In an emailed statement relayed by his attorney, Dr. Mohrmann said that “health care professionals are focused on patient care and are sometimes unaware of the steps companies hired to manage reputations take by online or search engine optimization. The New York Attorney General’s Office said Dr. Mohrmann had “asked his friends, family and employees to leave positive five-star reviews” and that his wife wrote some of those reviews.

Watchdogs like Ms Dean have blamed Google and other big platforms for the resilience of the problem. These websites tend to rely on customers to self-monitor fake reviews and typically do not reveal when a business has engaged in suspicious behavior, allowing scammers to continue posting fraudulent reviews after old ones have been removed. .

The Transparency Company, an industry watchdog that develops software to analyze and detect fake reviews, has identified more than 100,000 businesses using fake and suspicious reviews to improve their digital image, often in ways invisible to an unsuspecting customer .

“One of the reasons I choose to detect fake Google reviews over Amazon and others is the harm to consumers,” said Curtis Boyd, founder of Transparency Company. “A bad $10 kitchen knife or a cheap Bluetooth headset is not going to ruin a household. Choosing the wrong doctor, lawyer or contractor can ruin your life.

An analysis by Transparency Company found that half of the reviews on Dr Mohrmann’s Google Maps profile are “highly suspect”, with many accounts linked to India, Vietnam and Britain. Dr. Mohrmann maintains a 4.5 star rating on Google Maps, compared to just 2.5 stars on Yelp. (The last Google review identified as suspicious was published a year ago.)

Dr. Mohrmann’s attorney said they “work closely with the New York Attorney General’s Office and others to weed out inauthentic reviews.”

Google Maps has become one of the largest review platforms in the world. The company filed its own lawsuit in June against someone else who posted more than 14,000 fake reviews, according to court records.

“When we find bad actors trying to mislead people, we take swift action ranging from removing content to account suspension and even litigation,” said Ian Leader, director of product management at Google Maps, in an emailed statement.

Amazon appeared to preempt the FTC’s new regulations in June, announcing a plan to stop fake reviews. In a blog post, the company acknowledged that “an illicit industry of ‘fake review brokers’ has emerged,” promising crackdowns. The company added additional funds to investigate fake review systems and said it would exchange information with competing companies.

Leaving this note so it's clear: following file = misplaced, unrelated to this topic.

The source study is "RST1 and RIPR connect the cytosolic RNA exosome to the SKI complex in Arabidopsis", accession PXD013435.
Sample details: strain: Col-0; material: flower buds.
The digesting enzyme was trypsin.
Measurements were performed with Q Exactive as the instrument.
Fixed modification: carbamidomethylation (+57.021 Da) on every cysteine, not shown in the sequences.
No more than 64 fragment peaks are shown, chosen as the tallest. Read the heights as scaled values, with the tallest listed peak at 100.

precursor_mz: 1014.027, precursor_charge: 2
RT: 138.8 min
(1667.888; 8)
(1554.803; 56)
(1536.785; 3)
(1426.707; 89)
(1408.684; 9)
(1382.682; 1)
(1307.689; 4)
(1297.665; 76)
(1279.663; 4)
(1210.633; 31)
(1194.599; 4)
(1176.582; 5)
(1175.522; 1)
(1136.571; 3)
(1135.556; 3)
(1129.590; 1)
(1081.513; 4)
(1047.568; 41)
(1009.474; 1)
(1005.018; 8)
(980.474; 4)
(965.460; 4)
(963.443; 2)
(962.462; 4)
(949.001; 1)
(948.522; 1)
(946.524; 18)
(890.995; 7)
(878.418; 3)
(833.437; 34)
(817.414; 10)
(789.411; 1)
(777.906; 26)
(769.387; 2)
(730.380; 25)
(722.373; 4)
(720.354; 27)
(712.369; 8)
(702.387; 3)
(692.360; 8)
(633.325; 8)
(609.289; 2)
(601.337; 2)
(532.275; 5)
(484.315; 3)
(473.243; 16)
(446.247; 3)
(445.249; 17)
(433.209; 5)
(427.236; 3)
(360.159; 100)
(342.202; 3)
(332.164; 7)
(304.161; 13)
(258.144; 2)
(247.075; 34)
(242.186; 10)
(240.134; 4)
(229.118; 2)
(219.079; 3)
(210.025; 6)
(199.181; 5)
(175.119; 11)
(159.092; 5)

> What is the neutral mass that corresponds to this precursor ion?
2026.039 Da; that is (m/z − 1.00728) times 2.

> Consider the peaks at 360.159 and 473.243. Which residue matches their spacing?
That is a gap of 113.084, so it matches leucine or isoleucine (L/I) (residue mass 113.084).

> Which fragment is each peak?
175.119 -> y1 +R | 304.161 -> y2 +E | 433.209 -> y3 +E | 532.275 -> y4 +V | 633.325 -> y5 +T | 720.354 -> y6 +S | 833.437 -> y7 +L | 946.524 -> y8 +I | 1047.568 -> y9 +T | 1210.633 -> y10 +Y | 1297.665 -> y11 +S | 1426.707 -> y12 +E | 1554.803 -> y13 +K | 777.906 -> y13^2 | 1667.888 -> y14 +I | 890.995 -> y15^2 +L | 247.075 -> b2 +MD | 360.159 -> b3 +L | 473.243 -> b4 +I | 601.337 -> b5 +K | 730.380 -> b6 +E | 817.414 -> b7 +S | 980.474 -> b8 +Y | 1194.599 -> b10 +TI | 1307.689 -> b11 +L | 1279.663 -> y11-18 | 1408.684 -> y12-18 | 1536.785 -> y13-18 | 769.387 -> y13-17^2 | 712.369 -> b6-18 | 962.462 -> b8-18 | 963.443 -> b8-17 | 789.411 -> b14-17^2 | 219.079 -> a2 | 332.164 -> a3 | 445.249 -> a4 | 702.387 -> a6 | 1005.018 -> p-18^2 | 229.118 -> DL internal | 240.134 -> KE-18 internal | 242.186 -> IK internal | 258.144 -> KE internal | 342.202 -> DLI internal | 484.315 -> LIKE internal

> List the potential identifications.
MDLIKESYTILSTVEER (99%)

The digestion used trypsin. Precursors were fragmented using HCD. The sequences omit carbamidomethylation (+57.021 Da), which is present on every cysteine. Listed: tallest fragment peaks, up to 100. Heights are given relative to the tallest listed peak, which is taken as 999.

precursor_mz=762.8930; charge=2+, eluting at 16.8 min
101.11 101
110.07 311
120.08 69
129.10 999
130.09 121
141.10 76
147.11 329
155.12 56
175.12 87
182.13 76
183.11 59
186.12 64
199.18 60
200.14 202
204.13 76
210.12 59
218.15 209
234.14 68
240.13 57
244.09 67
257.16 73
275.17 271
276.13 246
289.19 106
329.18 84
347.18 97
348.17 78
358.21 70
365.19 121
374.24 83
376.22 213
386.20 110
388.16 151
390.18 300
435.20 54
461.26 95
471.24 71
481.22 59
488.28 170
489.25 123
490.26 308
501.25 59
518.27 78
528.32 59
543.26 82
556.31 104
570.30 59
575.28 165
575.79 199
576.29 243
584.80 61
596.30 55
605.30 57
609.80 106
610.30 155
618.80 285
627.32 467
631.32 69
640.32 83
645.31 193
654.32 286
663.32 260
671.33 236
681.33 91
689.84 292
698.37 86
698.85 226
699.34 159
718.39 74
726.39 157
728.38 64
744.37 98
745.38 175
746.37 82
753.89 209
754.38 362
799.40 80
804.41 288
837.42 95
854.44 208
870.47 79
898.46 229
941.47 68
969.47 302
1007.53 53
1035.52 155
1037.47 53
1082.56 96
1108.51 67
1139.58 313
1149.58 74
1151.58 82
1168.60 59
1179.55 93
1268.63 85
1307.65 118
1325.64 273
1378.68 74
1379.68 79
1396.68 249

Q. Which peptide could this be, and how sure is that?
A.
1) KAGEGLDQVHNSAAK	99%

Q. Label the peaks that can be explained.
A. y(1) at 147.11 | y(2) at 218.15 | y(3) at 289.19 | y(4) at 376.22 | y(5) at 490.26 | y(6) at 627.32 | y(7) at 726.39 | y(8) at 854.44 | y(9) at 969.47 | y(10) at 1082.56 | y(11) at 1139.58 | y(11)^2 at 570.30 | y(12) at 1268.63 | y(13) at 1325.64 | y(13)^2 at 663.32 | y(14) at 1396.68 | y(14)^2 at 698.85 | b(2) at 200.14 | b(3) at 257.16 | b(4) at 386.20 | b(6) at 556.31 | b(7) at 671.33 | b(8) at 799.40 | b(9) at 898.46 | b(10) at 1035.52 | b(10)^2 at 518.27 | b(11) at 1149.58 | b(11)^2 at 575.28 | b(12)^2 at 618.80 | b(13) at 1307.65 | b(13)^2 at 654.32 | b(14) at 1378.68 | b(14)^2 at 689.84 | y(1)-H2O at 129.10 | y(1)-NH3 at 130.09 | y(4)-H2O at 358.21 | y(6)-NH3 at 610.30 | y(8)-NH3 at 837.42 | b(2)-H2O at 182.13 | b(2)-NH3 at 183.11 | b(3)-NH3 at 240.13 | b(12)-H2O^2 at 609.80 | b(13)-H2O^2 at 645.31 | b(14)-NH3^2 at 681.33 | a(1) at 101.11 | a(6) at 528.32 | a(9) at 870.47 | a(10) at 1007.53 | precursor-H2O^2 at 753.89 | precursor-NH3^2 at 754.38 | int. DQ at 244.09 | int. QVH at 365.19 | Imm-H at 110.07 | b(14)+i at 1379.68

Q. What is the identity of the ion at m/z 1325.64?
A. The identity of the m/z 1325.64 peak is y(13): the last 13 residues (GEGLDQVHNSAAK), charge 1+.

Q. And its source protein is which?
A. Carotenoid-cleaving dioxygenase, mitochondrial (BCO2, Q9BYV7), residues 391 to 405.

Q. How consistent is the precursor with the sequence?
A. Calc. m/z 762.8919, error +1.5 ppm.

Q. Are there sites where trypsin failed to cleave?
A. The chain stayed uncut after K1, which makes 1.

In October, Amazon partnered with other major review portals like Expedia to form the Coalition for Trusted Reviews, a collaboration intended to create common standards for monitoring reviews and allowing businesses to exchange ratings on how fraudulent actors operate. But the coalition has yet to outline how it would achieve these goals or how much time and money it would take.

“It would take hundreds of hours from the product teams of all the major brands, and a lot of resources,” Mr. Boyd said. “That’s why I’m skeptical.”

Amazon also placed blame on regulators, writing that the problem “requires government agencies with appropriate enforcement authority and funding to pursue these fake review brokers.”

In a statement, an Amazon spokeswoman said that while the company was fighting fake reviews, the “tactics of fake review brokers have also evolved” to evade detection, but that the company ” would suspend, prohibit and initiate legal proceedings” against them. who violated its policies.

Experts who study the fake review industry said industry coalitions are often an attempt to avoid tougher regulations from lawmakers. The European Union has moved more quickly to hold companies accountable for content posted on their platforms, passing the Digital Services Act last year, which can hold companies legally responsible for fraudulent content.

“Would this be an amazing coalition that would have a real impact on the market? Yes,” Mr. Boyd said. “Would it be lip service to ‘how awesome we all are’? Yes, it could be. This is normally the case.